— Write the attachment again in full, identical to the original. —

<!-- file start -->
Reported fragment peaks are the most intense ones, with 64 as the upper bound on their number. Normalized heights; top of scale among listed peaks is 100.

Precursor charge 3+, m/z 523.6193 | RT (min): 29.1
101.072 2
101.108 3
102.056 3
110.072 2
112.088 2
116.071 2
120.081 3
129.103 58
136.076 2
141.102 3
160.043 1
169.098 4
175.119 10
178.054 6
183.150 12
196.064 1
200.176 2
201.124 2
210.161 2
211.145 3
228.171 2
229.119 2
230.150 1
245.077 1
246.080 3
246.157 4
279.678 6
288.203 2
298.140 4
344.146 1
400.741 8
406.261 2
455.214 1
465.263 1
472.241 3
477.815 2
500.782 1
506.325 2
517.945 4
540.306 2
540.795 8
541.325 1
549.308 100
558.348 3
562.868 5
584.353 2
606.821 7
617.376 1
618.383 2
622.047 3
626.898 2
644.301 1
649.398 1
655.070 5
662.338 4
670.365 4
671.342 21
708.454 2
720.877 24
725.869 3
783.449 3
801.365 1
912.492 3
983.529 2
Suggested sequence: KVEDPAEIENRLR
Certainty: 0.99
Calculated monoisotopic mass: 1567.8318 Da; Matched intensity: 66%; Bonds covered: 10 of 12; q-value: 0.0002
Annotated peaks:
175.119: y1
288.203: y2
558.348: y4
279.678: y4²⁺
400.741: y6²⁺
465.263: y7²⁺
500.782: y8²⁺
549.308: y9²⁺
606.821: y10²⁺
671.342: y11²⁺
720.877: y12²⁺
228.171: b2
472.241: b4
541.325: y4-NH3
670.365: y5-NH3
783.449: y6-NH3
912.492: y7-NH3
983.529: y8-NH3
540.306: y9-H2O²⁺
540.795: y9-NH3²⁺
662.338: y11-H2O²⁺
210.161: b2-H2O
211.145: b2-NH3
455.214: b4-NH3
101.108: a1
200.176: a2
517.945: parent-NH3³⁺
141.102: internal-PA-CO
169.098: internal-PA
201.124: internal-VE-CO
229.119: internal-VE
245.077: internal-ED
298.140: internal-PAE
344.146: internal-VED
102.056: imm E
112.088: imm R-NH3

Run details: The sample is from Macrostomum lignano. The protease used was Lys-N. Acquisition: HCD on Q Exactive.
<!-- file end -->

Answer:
Reported fragment peaks are the most intense ones, with 64 as the upper bound on their number. Normalized heights; top of scale among listed peaks is 100.

Precursor charge 3+, m/z 523.6193 | RT (min): 29.1
101.072 2
101.108 3
102.056 3
110.072 2
112.088 2
116.071 2
120.081 3
129.103 58
136.076 2
141.102 3
160.043 1
169.098 4
175.119 10
178.054 6
183.150 12
196.064 1
200.176 2
201.124 2
210.161 2
211.145 3
228.171 2
229.119 2
230.150 1
245.077 1
246.080 3
246.157 4
279.678 6
288.203 2
298.140 4
344.146 1
400.741 8
406.261 2
455.214 1
465.263 1
472.241 3
477.815 2
500.782 1
506.325 2
517.945 4
540.306 2
540.795 8
541.325 1
549.308 100
558.348 3
562.868 5
584.353 2
606.821 7
617.376 1
618.383 2
622.047 3
626.898 2
644.301 1
649.398 1
655.070 5
662.338 4
670.365 4
671.342 21
708.454 2
720.877 24
725.869 3
783.449 3
801.365 1
912.492 3
983.529 2
Suggested sequence: KVEDPAEIENRLR
Certainty: 0.99
Calculated monoisotopic mass: 1567.8318 Da; Matched intensity: 66%; Bonds covered: 10 of 12; q-value: 0.0002
Annotated peaks:
175.119: y1
288.203: y2
558.348: y4
279.678: y4²⁺
400.741: y6²⁺
465.263: y7²⁺
500.782: y8²⁺
549.308: y9²⁺
606.821: y10²⁺
671.342: y11²⁺
720.877: y12²⁺
228.171: b2
472.241: b4
541.325: y4-NH3
670.365: y5-NH3
783.449: y6-NH3
912.492: y7-NH3
983.529: y8-NH3
540.306: y9-H2O²⁺
540.795: y9-NH3²⁺
662.338: y11-H2O²⁺
210.161: b2-H2O
211.145: b2-NH3
455.214: b4-NH3
101.108: a1
200.176: a2
517.945: parent-NH3³⁺
141.102: internal-PA-CO
169.098: internal-PA
201.124: internal-VE-CO
229.119: internal-VE
245.077: internal-ED
298.140: internal-PAE
344.146: internal-VED
102.056: imm E
112.088: imm R-NH3

Run details: The sample is from Macrostomum lignano. The protease used was Lys-N. Acquisition: HCD on Q Exactive.